In Nepal, based on past trends, a bull run typically lasts for four years followed by a three-year bearish market. When the bull began in January 2020, most traders and investors had speculated the same. “But this belief is based on the concept that history repeats itself,” says Manil Shrestha, a veteran investor, and ApEx’s former share market analyst. “But the main factor that drives the share market is interest rates.”
Shrestha explains that if interest rates increase by small percentage points, it supports the market. But rapid growth in rates will hit the market hard. The market had already anticipated the hiked interest rates from Asoj 1 (September 17), and hence saw a decline in aggressive buying and the selling pressure increased.
But even with both the volume of trades and the index falling steeply, Shrestha does not see this as the end of the bull run. Once the government spending begins and there is a flow of remittance and the Dashain businesses boom, the liquidity situation might quickly improve. “It's too early to predict the end of the bull run,” Shrestha says. “The market might go sideways for a while. But if the interest rates do not increase or decrease substantially in mid-November, the market will become positive again.”
Mukti Aryal, another veteran trader and financial analyst, is more positive about the market’s trajectory. Although making predictions is difficult, Aryal feels the bull run will last for another year or year and half. And even after that, the market will not decline, unlike during the past bearish markets. The market will gain balance due to the high volume of investors plus the increased number of institutional traders.
About the frequent corrections in the market, Aryal believes they will only help sustain the bull run. “When there are frequent corrections, the market can sustain longer bull runs,” Aryal explains. “The share market is like a rubber band. The more you stretch, the more it will contract.”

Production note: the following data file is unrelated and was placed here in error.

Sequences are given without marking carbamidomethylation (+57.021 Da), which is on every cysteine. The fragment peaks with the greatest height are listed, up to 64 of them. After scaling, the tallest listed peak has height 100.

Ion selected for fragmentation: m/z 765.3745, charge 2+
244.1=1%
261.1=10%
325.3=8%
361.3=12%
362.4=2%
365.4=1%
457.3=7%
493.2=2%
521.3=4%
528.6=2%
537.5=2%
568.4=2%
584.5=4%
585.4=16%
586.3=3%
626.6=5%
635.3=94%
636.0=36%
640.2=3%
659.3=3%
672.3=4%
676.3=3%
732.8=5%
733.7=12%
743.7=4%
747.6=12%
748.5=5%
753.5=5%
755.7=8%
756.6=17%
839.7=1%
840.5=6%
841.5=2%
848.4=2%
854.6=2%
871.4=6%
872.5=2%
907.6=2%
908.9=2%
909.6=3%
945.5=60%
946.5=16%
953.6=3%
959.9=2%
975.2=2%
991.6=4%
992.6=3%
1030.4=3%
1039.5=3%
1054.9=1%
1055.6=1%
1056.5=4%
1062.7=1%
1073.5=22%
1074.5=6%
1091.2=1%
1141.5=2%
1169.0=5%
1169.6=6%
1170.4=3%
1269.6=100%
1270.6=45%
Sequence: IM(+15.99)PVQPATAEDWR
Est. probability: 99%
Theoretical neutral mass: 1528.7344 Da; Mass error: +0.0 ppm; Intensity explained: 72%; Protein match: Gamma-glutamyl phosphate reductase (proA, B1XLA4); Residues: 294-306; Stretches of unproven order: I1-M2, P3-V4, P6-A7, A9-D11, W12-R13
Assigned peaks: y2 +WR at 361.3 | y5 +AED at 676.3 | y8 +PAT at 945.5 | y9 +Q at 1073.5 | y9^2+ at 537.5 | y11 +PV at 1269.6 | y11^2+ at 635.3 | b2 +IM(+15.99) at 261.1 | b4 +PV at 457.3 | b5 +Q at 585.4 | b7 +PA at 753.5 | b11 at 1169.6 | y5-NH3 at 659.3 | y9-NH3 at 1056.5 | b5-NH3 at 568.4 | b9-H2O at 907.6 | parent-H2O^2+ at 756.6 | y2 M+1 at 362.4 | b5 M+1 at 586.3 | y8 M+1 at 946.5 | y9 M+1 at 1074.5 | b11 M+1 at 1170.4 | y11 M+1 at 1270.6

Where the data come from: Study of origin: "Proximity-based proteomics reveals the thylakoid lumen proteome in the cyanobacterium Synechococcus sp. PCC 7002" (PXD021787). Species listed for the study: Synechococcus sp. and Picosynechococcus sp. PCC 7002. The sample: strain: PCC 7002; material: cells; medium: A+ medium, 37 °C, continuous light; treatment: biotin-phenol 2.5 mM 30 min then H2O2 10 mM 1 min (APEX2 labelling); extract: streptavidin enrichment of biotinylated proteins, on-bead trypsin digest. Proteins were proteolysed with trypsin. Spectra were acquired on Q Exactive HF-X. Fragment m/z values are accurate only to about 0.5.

Aryal believes the market is underpinned by strong fundamentals. So if the companies listed in the stock market grow and can give decent dividends to their stakeholders, Nepse will grow accordingly.
As for the current bull run, Aryal sees the index reaching around 4,000 (plus/minus 5 percent) by the end of this fiscal. “The liquidity crisis like the one we are seeing now is to be expected when banks are investing heavily before the financial year’s close. Soon, the banks’ investments will start giving returns and interest rates might decrease. There will also be plenty of cash flow in the financial system during Dashain,” Aryal adds. “This correction is temporary. The bull run will continue.”
For Ashim Lamichhane, a tech professional who makes maximum use of technology to trade in the stock market, the bull is not over yet. “Computer-generated data do not work accurately all the time in the Nepali market but they do give us a good idea,” Lamichhane says. “We can establish target levels based on market theories but can’t swear by their accuracy.” As per Lamichhane’s calculations, the index will remain around the 3000-mark for some time. “There is an immediate support zone for the Nepse index at 2,910-2,920,” he adds.
However, this depends on the volume. If strong resistance is met around the said figure, 3,400+ is achievable. “I expect the market to go up after the festive season. Till then, it will stay within a fairly stable range,” Lamichhane says.